$50 million lead gift from Jay and Barbara Hennick earmarked for museum renovation

It’s been called “the most hated building in Canada”, and there is a kind of legend around its conception via scribblings on a napkin by famed architect David Libeskind.

Certainly, with its bold angles of steel and glass, the Michael Lee-Chin Crystal facing Bloor Street at Toronto’s Royal Ontario Museum is a love it or hate it proposition.

At its opening, the addition to Canada’s most visited museum was widely decried in the media, with the bad press even reaching the Washington Post. Among the critiques was that it led to visitor confusion, and an unfriendly face to the street for Canada’s largest museum.

But, all that is set to change with a revamp project that is set to begin this year.

“OpenROM is more than a physical transformation; it is a major leap forward in the Museum’s ongoing evolution to becoming an even more welcoming and accessible space,” says Josh Basseches, ROM Director & CEO in a statement.

“This is an opportunity to truly throw the doors of the Museum open, both literally and figuratively, and invite more people in to experience all ROM has to offer. We want people from down the block and around the world to feel like this is a place for them, where they are inspired and belong.”

OpenROM is the name given to the initiative that will redesign the opening of the Museum to be more visitor-friendly, and to create both a cultural and civic hub. The redesign includes the Museum’s main floor and Bloor Street entrance.

OpenROM is funded entirely by private donations, including a $50 million gift from the Hennick Family Foundation, representing the most significant single cash gift in the Museum’s history. The Hennick Family Foundation was created by Toronto lawyer Jay Hennick and his wife Barbara. Jay Hennick is a member of the Order of Canada.

“We are honored to serve as catalyst donors for a transformational vision for the Royal Ontario Museum,” said Jay and Barbara Hennick. “OpenROM reimagines the visitor experience and will help to revitalize civic life in our great city. It’s finally time for the ROM to take its rightful place among the very best museums in the world.”

The Museum will remain open during the three-year construction period.

Once completed, OpenROM will give visitors free access to the main floor of the Museum year-round, including special programming, live performances, and activities. The concept is built on the ROM’s successful summertime pilot project, Free Main Floor, which ran during 2022 and 2023.

“We’re going to re-introduce ROM to Toronto with a design that, in effect, turns the Museum inside out,” says Siamak Hariri. “We’re going to bring daylight and views deep inside and create new connections with Bloor Street, within the ground floor public spaces and the galleries themselves.”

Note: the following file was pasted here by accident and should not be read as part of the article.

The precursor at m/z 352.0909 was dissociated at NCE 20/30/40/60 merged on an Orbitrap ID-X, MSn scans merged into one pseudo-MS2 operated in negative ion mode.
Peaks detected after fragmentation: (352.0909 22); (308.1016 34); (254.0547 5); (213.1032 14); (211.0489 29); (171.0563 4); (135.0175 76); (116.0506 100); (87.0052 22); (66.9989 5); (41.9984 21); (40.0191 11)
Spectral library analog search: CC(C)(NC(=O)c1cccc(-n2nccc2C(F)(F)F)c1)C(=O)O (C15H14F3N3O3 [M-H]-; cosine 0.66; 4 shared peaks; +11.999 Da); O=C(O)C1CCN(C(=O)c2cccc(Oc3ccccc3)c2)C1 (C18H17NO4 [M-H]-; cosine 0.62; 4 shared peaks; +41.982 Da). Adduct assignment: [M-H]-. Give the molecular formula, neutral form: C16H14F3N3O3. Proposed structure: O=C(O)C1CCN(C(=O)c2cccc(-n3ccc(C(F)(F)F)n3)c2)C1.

Toronto-based firm Hariri Pontarini Architects’ Siamak Hariri was chosen to lead the project, which will revamp a main floor space covering 86,000 square feet. The redesign project will also include 6,000 square feet of new gallery space on the second and third levels.

The exterior will also see transformation, including:

A new water feature will wrap around the façade at the corner of Bloor Street and Queen’s Park;

The fountain will change with the seasons;

A new and fully accessible entrance at Bloor with a bronze canopy and floor-to-ceiling and glass;

The new entrance will be called the Hennick Entrance.

The foyer will display art and pieces from the ROM’s collections, with an oculus, or a large portal in the ceiling, to add light to a view of the dinos in the upper galleries.

Lit by natural lighting, the four-story atrium will feature a ceiling made of high-performance glass in an intersecting metal structure.

A 2,400 square foot forum for live performances and presentations;

A multi-level lily pad staircase with three accessible platforms that will connect the old and new wings, and improve mobility.

The goal is to create a public plaza and hub.

OpenROM is part of the Museum’s multi-year renewal plan, which began with the reopening of the Queen’s Park entrance in 2017, and has since incorporated the Willner Madge Gallery, Dawn of Life, which is the first permanent gallery to showcase fossils revealing the origins of life in the world.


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